An Indian gender rights activist of the LGBTQ community takes part in a pride parade in New Delhi on Jan. 8. (Photo: AFP)
One of the side effects of democracy is that everyone wants to have his — or her — say. And this is not just in the political life with the right to vote, but in other areas too.
In earlier times, a hegemonistic majority might effectively tell its minorities to stay quiet and shut up. But it isn’t possible anymore.
Take the whole area of sexuality, for instance. Arguably, no such thing as ‘sex’ existed in traditional societies. When you grew into adulthood, you got married.
This means you were ‘fixed’ with someone of the other sex. You didn’t choose; you were chosen — by elders who weighed the consequences of family, property, health, and bloodline before coming to a reasoned decision about the bride and groom. The purpose of sex was offspring, the more the better. Anything else was taboo.
If you were poor or sickly or imperfectly sexed, you were shunted to the margins. And that’s where homosexuals lived — unacknowledged, furtively.
But no longer.
Today gays and lesbians cry for freedom and march with pride — for equality, and for publicity.
"Those who feel most uncomfortable with the public appearance of homosexuality are religiously inclined"
Their “rainbow” alliance (LGBTQ) embraces not just straight heterosexuals, but lesbians, gays, bisexuals, transgender, or those whom we call ‘hijras’ — eunuchs, hermaphrodites, and transvestites.
Sexual identity is not just a fact. It has become a whole spectrum.
Those who feel most uncomfortable with the public appearance of homosexuality are religiously inclined.
The Judeo-Christian tradition (and the Islamic which derives from it) views homosexuality as an aberration, as something evil and sinful or “against nature.” It is this tradition that has persecuted homosexuals the most with divine permission.
This mindset is found, for example, in the Catechism of the Catholic Church (#2357) where "homosexual acts" continue to be characterized as "intrinsically disordered ... contrary to natural law ... [and] shut the sexual act to the gift of life."
In other words, gays and lesbians have no rights, are hated, despised and victimized.
Even the Indic tradition which is more liberal than the Judeo-Christian — recall the shloka (verse) from Rigveda, Vikrutievamprakruti (“what seems unnatural is natural”) — is more critical of gay relationships today. This may be so because the present government has a harsh, inhumane attitude to all minorities, be these religious, demographic or gender-based.
So we must be grateful to Pope Francis whose famous comment to the press in 2013 opened a whole new conversation.
"The criminalization of homosexual acts in several countries in Africa and Asia is wrong"
In reply to a question about gay priests in Rome, the pope responded, "If they [gay priests] accept the Lord and have goodwill, who am I to judge them? They shouldn't be marginalized. The tendency [same-sex attraction] is not the problem... they're our brothers."
And more recently, in the documentary Francesco, released in October 2020, Pope Francis expressed support for same-sex civil unions. "Homosexuals have a right to be a part of the family. [...] They're children of God. Nobody should be thrown out, or be made miserable because of it."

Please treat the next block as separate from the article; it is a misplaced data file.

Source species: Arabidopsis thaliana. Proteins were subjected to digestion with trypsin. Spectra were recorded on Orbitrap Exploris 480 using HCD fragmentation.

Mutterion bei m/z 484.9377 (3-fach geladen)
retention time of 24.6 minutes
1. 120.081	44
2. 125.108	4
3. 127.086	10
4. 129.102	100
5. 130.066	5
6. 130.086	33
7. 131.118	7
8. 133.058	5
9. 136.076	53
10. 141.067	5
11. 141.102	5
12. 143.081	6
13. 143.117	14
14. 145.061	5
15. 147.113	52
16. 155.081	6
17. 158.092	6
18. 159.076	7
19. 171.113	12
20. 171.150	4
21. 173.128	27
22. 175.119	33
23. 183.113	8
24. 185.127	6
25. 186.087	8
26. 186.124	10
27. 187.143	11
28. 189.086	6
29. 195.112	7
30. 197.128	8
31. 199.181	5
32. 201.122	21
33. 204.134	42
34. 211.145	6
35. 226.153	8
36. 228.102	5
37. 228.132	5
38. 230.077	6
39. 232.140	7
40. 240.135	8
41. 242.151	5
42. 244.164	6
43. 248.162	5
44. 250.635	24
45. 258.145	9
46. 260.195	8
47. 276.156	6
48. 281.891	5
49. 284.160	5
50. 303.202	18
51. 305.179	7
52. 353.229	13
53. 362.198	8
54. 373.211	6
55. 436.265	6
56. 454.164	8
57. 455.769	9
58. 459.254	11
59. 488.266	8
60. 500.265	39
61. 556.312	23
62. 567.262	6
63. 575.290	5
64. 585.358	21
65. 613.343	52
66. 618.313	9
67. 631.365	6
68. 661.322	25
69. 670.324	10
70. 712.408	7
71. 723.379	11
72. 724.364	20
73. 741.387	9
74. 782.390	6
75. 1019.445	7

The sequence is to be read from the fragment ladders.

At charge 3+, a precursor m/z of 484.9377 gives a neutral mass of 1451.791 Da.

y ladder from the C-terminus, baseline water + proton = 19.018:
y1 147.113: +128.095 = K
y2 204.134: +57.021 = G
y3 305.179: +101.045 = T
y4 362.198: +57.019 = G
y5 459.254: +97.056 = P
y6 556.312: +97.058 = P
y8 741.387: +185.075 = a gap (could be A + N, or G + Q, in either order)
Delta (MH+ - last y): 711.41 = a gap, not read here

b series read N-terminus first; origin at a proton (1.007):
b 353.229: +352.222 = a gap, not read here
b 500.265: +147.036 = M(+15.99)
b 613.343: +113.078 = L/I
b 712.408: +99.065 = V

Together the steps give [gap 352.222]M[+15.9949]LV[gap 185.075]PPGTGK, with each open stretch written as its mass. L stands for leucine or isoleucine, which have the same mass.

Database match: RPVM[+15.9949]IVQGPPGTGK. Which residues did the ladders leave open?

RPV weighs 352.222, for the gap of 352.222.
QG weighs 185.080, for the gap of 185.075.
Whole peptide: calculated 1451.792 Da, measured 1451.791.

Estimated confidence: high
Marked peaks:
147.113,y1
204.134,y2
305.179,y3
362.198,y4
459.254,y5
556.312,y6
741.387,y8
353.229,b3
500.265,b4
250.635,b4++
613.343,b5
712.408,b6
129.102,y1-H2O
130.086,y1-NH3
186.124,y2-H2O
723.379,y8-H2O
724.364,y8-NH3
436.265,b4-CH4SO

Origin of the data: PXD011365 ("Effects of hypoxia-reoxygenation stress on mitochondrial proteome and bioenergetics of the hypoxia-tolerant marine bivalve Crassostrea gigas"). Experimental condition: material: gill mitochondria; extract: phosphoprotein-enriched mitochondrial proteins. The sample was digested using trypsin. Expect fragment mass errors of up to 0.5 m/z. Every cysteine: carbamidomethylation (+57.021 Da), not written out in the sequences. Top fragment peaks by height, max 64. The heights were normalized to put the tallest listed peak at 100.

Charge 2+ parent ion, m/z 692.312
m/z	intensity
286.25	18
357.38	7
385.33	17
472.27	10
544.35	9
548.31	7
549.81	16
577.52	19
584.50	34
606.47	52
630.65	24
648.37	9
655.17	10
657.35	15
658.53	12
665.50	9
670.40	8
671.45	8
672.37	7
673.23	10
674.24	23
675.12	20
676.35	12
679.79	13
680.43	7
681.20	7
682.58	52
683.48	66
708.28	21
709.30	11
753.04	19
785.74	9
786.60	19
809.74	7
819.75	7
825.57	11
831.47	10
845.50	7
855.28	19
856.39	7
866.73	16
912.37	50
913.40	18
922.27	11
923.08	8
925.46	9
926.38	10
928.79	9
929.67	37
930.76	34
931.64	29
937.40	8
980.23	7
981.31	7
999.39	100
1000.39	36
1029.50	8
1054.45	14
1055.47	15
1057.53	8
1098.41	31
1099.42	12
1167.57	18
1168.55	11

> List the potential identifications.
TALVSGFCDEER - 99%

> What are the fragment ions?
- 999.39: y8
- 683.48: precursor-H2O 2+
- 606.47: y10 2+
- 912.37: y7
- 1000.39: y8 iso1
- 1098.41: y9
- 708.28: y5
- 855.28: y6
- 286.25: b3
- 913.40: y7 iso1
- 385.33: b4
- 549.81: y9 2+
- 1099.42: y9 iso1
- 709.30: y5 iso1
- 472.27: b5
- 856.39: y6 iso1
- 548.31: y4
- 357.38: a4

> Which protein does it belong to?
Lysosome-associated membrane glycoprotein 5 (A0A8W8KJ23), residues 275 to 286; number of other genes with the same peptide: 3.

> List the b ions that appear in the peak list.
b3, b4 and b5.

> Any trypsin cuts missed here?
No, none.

He voiced support for same-sex civil union laws again in September 2021, saying "if they want to spend their lives together, a homosexual couple, nations have the possibility civilly to support them, to give them safety with regards to inheritance and health."
In February 2023, Pope Francis said that the criminalization of homosexual acts in several countries in Africa and Asia is wrong, a sin and an injustice.
In his own way, Pope Francis has changed the conversation.
However today an aggressive secularist mindset refuses to see marriage as a religious bond at all, and considers gender identity as irrelevant to marriage.
Rather than religion, it looks to the legal system to give same sex relationships their space in society. It agitates for equality before the law, and wants the same rights as heterosexuals.
However, as religion is still a dominant influence in society, homophobia is still active and prevalent.
"The discipline of mandatory celibacy has not been revoked or even modified by the Roman Church"
More rational and scientific mindsets would go a long way in assisting social change, but sadly, prejudices and ignorance have a stronger grip on the human mind.
And this is true of the Church as well.
Finally, a small comment on the place of mandatory celibacy in the Catholic Church and its relation to the homosexual experience.
In spite of numerous representations, the discipline of mandatory celibacy has not been revoked or even modified by the Roman Church. In effect, the Church authorities do not wish to consider senior heterosexual married men as eligible for the priesthood.
How natural therefore that many latent homosexuals should find a safe haven in Catholic seminaries and convents, where heterosexual sex is forbidden, but homosexual relationships are tolerated with increasing frequency.
Many of the crimes of pedophile priests had to do with homosexual relationships. Is this the inevitable fallout of a celibacy gone askew?
But if and when the Catholic clergy take on a ‘gay tint,’ what kind of message is sent to the Church at large?
*The views expressed in this article are those of the author and do not necessarily reflect the official editorial position of UCA News.